Way, Private. Deed, Construction. Equity Jurisdiction, To enjoin obstruction of way. Equity Pleading and Practice, Mandatory injunction.
The rule of construction, that the mention of a way as a boundary in a deed of land is presumed to mean the middle of the way if the land under the way belonged to the grantor, is not an absolute rule of law, and may be overcome where the language of the deed considered in reference to the subject matter and the situation of the parties plainly indicates a different intention.
One, who owned land on a street in a city, which was bounded on one side by a passageway on the land of the adjoining proprietor, maintained a wooden building close upon the boundary, with an outside staircase at the side of the building leading to its second story and projecting two feet into the passageway. On account of this staircase, he bought from the adjoining proprietor a strip of the passageway two feet wide, running the depth of his land and leaving the remaining passageway about ten feet wide. The strip of land was described as two feet wide on the street and of the same width at the opposite end, and as bounded on the purchaser's land for the number of feet which his lot ran back from the street, and on the opposite side "by a private way" for the same distance, "together with a privilege to use said private way in common with myself and others." At the time of the conveyance no persons other than the grantor and the grantee had any legal rights in the passageway. Both parties to the deed of this strip of land by subsequent deeds to other persons treated the deed as not conveying a fee in any part of the remaining private way about ten feet wide. Held, that the language of the deed of the strip of land did not plainly convey the fee to the middle of the passageway, and was at the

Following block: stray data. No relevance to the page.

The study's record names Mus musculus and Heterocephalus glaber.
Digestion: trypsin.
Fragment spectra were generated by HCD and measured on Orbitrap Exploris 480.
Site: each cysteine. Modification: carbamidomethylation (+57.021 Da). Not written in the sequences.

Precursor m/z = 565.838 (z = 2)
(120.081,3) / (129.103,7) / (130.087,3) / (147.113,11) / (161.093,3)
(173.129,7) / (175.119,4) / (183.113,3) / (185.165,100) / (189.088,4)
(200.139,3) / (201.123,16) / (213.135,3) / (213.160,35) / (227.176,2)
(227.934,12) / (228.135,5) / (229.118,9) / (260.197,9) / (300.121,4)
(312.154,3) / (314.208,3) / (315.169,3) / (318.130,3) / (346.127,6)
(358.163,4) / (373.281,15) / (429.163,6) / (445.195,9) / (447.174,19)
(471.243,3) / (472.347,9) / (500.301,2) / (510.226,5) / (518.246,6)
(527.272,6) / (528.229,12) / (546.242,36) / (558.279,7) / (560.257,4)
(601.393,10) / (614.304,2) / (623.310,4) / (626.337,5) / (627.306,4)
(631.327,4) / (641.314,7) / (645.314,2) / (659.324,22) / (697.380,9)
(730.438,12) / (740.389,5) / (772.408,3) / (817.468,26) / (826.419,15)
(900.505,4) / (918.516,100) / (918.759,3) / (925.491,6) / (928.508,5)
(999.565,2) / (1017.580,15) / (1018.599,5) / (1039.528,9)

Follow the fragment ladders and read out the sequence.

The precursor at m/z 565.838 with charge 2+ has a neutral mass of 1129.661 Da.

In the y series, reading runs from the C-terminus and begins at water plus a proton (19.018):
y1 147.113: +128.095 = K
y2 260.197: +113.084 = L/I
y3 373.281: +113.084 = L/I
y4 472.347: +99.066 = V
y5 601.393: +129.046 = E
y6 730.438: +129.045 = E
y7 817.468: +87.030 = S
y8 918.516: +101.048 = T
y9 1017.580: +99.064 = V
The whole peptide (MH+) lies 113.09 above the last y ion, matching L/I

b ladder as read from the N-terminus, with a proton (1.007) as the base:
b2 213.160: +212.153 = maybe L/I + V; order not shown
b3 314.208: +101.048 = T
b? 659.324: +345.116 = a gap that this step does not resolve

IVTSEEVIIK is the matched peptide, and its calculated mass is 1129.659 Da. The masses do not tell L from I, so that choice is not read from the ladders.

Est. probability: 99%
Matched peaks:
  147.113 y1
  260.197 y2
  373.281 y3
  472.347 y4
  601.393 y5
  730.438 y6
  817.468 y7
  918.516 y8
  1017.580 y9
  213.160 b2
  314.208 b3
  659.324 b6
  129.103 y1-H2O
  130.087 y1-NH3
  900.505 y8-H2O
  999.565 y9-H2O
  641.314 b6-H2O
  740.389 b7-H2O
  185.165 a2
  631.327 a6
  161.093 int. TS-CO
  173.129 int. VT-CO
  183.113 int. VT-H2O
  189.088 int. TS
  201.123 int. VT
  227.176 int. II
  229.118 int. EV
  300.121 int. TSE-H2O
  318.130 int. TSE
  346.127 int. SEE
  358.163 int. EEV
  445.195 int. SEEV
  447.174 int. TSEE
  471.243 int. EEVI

least ambiguous, so that the circumstances of the purchase and the conduct of the parties might be considered to aid in its interpretation, and that such circumstances and conduct were sufficient to overcome the presumption of fact that the boundary of the strip of land was upon the centre of the private way; and, accordingly, that the deed did not give the grantee any greater right in the passageway than an easement.